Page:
Frank Gardner Quotes in Mrs. Warren’s Profession
The most vicious man in the play is not in the least a stage villain; indeed, he regards his own moral character with the sincere complacency of a hero of melodrama. The amiable devotee of romance and beauty is shewn at an age which brings out the futilization which these worships are apt to produce if they are made the staple of life instead of the sauce. The attitude of the clever young people to their elders is faithfully represented as one of pitiless ridicule and unsympathetic criticism, and forms a spectacle incredible to those who, when young, were not cleverer than their nearest elders, and painful to those sentimental parents who shrink from the cruelty of youth, which pardons nothing because it knows nothing. In short, the characters and their relations are of a kind that the routineer critic has not yet learned to place; so that their misunderstanding was a foregone conclusion.
REV. S. [severely] Yes. I advised you to conquer your idleness and flippancy, and to work your way into an honorable profession and live on it and not upon me.
FRANK. No: thats what you thought of afterwards. What you actually said was that since I had neither brains nor money, I'd better turn my good looks to account by marrying someone with both. Well, look here. Miss Warren has brains: you can't deny that.
REV. S. Brains are not everything.
FRANK. No, of course not: theres the money—
REV. S. [interrupting him austerely] I was not thinking of money, sir. I was speaking of higher things. Social position, for instance.
FRANK. I don't care a rap about that.
REV. S. But I do, sir.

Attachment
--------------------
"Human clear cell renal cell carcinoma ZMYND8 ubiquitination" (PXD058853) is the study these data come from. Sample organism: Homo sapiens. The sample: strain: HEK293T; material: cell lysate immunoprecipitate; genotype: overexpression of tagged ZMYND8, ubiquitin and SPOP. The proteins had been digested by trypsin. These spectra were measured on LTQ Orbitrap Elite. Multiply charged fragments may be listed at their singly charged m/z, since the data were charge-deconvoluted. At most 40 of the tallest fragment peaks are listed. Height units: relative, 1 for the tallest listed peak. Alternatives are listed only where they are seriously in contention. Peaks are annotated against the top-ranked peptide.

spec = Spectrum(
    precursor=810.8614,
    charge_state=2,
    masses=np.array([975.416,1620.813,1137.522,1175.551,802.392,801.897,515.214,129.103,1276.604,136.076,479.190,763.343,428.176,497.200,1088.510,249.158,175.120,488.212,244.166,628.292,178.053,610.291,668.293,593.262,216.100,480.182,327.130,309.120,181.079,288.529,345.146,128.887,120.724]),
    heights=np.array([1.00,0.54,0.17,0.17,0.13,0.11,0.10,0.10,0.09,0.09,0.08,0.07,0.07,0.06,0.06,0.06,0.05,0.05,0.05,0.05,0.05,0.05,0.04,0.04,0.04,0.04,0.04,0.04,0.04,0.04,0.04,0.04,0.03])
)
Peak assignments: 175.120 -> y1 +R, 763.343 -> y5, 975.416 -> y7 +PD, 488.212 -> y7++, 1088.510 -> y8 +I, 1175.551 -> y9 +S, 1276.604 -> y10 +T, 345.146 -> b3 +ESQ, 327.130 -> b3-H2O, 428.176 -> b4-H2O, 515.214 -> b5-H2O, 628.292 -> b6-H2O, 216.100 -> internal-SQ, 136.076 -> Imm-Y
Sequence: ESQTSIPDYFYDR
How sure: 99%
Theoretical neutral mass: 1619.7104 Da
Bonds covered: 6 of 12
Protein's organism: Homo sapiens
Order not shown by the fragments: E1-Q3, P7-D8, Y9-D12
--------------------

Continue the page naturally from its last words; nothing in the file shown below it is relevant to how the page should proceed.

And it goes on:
FRANK. Well, nobody wants you to marry her. Anyhow, she has what amounts to a high Cambridge degree; and she seems to have as much money as she wants.
MRS WARREN [reflectively] Well, Sam, I don't know. If the girl wants to get married, no good can come of keeping her unmarried.
REV. S. [astounded] But married to him!—your daughter to my son! Only think: it's impossible.
CROFTS. Of course it's impossible. Don't be a fool, Kitty.
MRS WARREN [nettled] Why not? Isn't my daughter good enough for your son?
REV. S. But surely, my dear Mrs Warren, you know the reasons—
MRS WARREN [defiantly] I know no reasons. If you know any, you can tell them to the lad, or to the girl, or to your congregation, if you like.
REV. S. [collapsing helplessly into his chair] You know very well that I couldn't tell anyone the reasons. But my boy will believe me when I tell him there are reasons.
FRANK. Quite right, Dad: he will. But has your boy's conduct ever been influenced by your reasons?
CROFTS. Mayn't a man take an interest in a girl?
MRS WARREN. Not a man like you.
CROFTS. How old is she?
MRS WARREN. Never you mind how old she is.
CROFTS. Why do you make such a secret of it?
MRS WARREN. Because I choose.
CROFTS. Well, I'm not fifty yet; and my property is as good as it ever was—
MRS [interrupting him] Yes; because youre as stingy as youre vicious.
CROFTS [continuing] And a baronet isn't to be picked up every day. No other man in my position would put up with you for a mother-in-law. Why shouldn't she marry me?
MRS WARREN. You!
CROFTS. We three could live together quite comfortably. I'd die before her and leave her a bouncing widow with plenty of money. Why not? It's been growing in my mind all the time I've been walking with that fool inside there.